But back to 9/11, Osama bin Laden’s great victory, not that he won the war but rather that he triggered a wave of repressive action in this country that reduced the great mass of its citizens to Suspects who required continuous surveillance. It started with George W. Bush’s Patriot Act, written and signed while the ashes were still cooling. At this point, the NSA secretly changed its mission to the collection of Everything, whether it be the communications of foreign entities or American citizens. The screws were tightened in the following years as in 2004 and 2008 when Bush retroactively authorized NSA surveillance of US citizens here in this country. And then in 2012, Obama spinelessly extended Bush’s warrantless wiretapping for another five years.

Enter Edward Snowden, who in June, 2013 turned over thousands of highly classified documents to journalists Glenn Greenwald, Laura Poitras, and Ewen MacAskill. And they almost immediately released many of these documents to The Guardian, The Washington Post, Der Spiegel, and The New York Times, all of which then printed articles about this material.

So why was this any different from the occasions in the past in which the whistle had been blown on the NSA? Simple, because what was released this time was not mere accusations but rather actual NSA and CIA documents, so for the first time ever, there was absolute proof which could not be denied. Faced with this, in 2015 Congress passed and Obama signed the USA Freedom Act, which for the first time in over thirty years, put some limits on NSA surveillance.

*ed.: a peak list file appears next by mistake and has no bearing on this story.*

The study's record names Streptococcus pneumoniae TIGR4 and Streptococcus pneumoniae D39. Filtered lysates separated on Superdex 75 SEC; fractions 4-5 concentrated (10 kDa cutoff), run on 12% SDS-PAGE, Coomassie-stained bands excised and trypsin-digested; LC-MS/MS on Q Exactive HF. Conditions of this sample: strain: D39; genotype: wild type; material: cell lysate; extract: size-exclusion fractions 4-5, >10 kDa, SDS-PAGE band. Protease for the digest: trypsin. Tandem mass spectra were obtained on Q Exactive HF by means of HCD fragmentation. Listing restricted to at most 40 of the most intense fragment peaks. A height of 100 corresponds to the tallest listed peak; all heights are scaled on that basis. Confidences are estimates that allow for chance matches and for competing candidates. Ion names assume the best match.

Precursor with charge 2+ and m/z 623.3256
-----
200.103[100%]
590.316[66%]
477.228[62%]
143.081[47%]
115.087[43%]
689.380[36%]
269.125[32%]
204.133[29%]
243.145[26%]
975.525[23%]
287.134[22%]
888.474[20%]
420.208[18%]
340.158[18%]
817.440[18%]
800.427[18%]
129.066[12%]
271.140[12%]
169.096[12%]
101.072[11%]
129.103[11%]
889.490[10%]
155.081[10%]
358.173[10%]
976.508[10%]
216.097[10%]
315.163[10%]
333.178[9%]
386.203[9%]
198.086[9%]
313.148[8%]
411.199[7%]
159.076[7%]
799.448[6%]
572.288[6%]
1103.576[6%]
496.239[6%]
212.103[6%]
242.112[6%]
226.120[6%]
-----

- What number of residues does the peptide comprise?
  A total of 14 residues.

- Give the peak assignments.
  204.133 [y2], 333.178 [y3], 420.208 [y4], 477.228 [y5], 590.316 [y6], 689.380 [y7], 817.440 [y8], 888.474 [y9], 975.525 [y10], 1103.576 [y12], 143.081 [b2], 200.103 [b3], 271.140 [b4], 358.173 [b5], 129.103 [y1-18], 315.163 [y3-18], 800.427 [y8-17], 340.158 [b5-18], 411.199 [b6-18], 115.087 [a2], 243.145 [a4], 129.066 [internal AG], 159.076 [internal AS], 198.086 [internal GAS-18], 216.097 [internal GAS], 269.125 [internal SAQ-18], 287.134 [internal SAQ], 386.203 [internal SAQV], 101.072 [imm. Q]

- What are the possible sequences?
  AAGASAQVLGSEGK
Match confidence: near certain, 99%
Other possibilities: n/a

Before we go dancing around singing “Praise God, We’re Free at Last”, let’s note that from the moment the act was signed, hawks and surveillance sympathizers like San Francisco’s Sen. Dianne Feinstein began working to weaken it. I keep calling her “Big Sister”, hoping that the epithet will stick.

And this is why Snowden is, to many of us, a great patriot up there with Daniel Ellsberg. He risked his life and his own freedom to strike a blow for the freedom of the rest of us, and he did so with no anticipation of being rewarded for it. Quite the contrary. He now sits marooned in Moscow, where he was stuck enroute to asylum in Ecuador when the Russians discovered that his passport had been revoked and denied him permission to continue on his journey.

The story of how he came to release the documents to journalists is well told by one of them, Glenn Greenwald, in his 2014 book, No Place to Hide, which I highly recommend

And bear in mind that even as we sip our evening cocktails, the forces of the right, allied with the NSA, are doing everything they can to remove limitations on the NSA; so if we stop paying attention, it’ll be back to the Panopticon for us.

Meanwhile, a bit of San Francisco street art:

Holding it Down

This entry was posted in Uncategorized. Bookmark the permalink. Post a comment or leave a trackback: Trackback URL.

Post a Comment

Your email is never published nor shared. Required fields are marked *

You may use these HTML tags and attributes <a href="" title=""> <abbr title=""> <acronym title=""> <b> <blockquote cite=""> <cite> <code> <del datetime=""> <em> <i> <q cite=""> <s> <strike> <strong>

*
*